Clinical Negligence & Catastrophic Injury Solicitors
Families fight on after mental health trust deaths.
Families who have spent years campaigning for justice after the deaths of up to 25 people at a controversial mental health trust have vowed to carry on fighting after police said that they would take no further action.
Essex Police launched an investigation into the deaths of patients at nine mental health units run by North Essex Partnership University Trust (NEP) – now known as the Essex Partnership University Trust – since 2009.
Kent and Essex Serious Crime Directorate found “clear and basic failings in the care of those vulnerable adults” whose cases were considered by police as part of their 18-month investigation.
However, the force has said that no action will be taken because the evidence did not “meet the evidential threshold for corporate manslaughter.”
Melanie Leahy, whose son Matthew was found hanged in 2012, aged 20, while receiving treatment at the Linden Centre in Chelmsford, Essex, run by NEP, was one of many relatives shocked by the outcome.
An inquest into Matthew’s death found that he was subject to a string of failings and missed opportunities.
Mrs Leahy said: “There was a lot of tension in the room when the police said that they were closing the case. I feel absolutely deflated. I feel ashamed of every agency that has had any dealings with this whole sorry affair.
“So many people have died but there’s not been one person accountable for any failings. There has been no justice for any of our loved ones whatsoever and, at the moment, there’s no accountability to be had anywhere.”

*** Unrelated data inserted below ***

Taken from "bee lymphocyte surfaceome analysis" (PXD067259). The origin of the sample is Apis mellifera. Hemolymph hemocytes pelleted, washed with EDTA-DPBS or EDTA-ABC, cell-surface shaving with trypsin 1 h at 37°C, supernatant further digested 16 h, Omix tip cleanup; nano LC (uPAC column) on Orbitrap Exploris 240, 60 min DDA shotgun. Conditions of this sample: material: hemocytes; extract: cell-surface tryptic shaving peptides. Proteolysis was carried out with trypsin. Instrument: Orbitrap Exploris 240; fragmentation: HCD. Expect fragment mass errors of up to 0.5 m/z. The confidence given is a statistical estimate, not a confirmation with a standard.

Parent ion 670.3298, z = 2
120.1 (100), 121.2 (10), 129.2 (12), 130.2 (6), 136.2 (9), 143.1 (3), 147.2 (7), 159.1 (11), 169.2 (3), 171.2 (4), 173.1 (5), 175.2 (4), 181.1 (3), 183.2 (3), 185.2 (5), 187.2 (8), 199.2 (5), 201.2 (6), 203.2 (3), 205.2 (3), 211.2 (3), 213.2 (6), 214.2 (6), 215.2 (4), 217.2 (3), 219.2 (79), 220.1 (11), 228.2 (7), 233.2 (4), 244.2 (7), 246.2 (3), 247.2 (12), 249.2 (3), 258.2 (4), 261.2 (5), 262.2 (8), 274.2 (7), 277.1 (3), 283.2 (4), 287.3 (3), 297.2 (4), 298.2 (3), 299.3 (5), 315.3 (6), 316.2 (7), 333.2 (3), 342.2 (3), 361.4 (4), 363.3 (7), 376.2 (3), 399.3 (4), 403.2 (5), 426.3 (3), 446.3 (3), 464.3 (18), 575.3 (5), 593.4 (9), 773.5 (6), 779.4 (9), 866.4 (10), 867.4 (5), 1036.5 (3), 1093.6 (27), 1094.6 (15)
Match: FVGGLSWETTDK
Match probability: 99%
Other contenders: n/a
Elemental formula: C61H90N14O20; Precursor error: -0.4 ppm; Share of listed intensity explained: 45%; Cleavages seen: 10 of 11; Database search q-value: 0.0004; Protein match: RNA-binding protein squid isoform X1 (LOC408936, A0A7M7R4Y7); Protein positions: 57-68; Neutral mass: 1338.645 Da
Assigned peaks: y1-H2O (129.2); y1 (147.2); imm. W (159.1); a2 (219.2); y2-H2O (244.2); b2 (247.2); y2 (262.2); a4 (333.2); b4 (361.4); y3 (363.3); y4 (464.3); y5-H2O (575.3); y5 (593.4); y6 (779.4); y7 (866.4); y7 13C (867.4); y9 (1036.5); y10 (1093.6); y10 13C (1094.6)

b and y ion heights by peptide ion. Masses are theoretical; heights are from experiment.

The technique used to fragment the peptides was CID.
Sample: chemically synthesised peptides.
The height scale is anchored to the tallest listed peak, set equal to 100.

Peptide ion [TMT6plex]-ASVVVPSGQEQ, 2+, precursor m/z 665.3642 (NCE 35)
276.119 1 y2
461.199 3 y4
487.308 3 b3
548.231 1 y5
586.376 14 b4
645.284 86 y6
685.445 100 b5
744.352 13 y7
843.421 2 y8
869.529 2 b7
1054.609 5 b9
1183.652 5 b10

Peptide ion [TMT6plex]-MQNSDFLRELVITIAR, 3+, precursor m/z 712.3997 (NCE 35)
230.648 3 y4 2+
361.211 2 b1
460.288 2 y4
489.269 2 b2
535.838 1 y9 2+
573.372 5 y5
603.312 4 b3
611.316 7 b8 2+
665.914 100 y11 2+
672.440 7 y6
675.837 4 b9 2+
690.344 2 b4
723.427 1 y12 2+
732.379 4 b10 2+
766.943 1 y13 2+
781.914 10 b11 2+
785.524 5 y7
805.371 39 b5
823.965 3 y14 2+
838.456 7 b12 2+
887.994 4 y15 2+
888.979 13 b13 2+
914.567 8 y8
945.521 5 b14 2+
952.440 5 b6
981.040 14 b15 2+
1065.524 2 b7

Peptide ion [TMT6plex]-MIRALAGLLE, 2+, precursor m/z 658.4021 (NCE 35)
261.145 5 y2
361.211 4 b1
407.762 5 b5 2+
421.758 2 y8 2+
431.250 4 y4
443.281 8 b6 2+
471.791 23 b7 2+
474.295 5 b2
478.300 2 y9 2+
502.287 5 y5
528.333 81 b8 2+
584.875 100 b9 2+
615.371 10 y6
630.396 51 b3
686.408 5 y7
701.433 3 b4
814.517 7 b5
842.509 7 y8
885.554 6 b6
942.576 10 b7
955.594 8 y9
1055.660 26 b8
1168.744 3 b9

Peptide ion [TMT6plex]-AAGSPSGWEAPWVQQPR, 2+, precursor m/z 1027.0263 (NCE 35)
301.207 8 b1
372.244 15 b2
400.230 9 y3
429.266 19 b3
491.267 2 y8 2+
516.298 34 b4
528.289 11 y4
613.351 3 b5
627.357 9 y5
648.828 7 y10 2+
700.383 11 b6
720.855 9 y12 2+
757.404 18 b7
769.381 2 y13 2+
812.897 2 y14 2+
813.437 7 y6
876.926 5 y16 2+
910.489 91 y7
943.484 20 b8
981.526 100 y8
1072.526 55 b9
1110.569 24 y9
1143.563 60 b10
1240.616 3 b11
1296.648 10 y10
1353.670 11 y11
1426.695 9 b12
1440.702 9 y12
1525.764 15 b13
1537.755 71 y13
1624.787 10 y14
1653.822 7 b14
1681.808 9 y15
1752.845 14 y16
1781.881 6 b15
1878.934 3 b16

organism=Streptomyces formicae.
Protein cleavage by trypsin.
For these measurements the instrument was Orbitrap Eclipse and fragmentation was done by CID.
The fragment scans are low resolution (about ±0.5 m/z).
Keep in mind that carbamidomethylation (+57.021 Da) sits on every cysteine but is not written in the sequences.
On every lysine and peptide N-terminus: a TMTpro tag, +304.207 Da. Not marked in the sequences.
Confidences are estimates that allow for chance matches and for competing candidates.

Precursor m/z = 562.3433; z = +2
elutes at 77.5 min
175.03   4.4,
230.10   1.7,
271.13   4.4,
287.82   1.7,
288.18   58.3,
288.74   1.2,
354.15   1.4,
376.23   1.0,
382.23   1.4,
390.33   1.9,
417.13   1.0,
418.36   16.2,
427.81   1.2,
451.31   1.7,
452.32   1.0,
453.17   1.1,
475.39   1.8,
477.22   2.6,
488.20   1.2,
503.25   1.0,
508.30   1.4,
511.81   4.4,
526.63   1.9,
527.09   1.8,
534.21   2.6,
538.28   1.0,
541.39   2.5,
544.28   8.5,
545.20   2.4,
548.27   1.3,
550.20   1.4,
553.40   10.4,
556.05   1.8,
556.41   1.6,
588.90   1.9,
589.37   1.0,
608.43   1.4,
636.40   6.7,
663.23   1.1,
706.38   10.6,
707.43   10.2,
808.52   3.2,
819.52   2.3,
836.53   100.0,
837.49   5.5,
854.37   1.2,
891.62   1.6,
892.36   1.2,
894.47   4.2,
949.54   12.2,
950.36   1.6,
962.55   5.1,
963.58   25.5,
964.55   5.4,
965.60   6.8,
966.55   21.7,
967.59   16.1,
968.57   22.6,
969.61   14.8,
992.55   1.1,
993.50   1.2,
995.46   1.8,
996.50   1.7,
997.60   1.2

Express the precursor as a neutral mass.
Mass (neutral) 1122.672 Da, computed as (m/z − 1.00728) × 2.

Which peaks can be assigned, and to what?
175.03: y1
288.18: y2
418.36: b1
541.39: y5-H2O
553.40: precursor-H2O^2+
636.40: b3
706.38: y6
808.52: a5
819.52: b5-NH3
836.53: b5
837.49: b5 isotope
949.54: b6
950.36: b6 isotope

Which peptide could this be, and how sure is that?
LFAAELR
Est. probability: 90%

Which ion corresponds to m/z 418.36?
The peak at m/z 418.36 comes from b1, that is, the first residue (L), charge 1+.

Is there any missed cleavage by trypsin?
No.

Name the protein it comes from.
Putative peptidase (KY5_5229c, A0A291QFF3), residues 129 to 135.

A parallel investigation by the Health and Safety Executive (HSE) into some of the deaths, including that of Matthew Leahy, is continuing.
A report of Essex Police’s full findings will be made available at the conclusion of the HSE investigation, expected later in 2019.
Since 2001, seven patients are believed to have died at the Linden Centre all by attaching a ligature to fixtures or furniture on the wards.
Police were able to consider only deaths that occurred after April 2008, when the Corporate Manslaughter Act came into force.
The police investigation found a number of areas that lead to the failings, including care plans and packages, communication with family, the accessibility of patient information and the appointment of appropriate staff.
Superintendent Stephen Jennings of Kent and Essex SCD, said: “We would like to acknowledge the support, patience and co-operation of all of the families concerned in this investigation.
“We fully understand it has been an extremely difficult time for them and we know our decision will not be the news they wanted to hear.
“But I want to assure them that my team carried out a thorough and extensive investigation and, while we have not been able to meet the evidential threshold to bring charges for corporate manslaughter, we will continue to assist our HSE colleagues in their investigation into the management of ligature risks.”
Last year the then international development secretary, Priti Patel, local MP for many of the families, wrote to the then Health and Social Care Secretary, Jeremy Hunt, seeking a public inquiry into Matthew Leahy’s death. Former health minister, Norman Lamb, also wrote to Mr Hunt asking for a public inquiry.
Ms Leahy said she and other families will now lobby the Health and Social Care Secretary, Matt Hancock, for a public inquiry to be held.
She added: “A lot of people are broken and emotional. After we sit down to digest everything we will just have to get up again and keep fighting. It’s the only way we are going to get the truth of what happened.”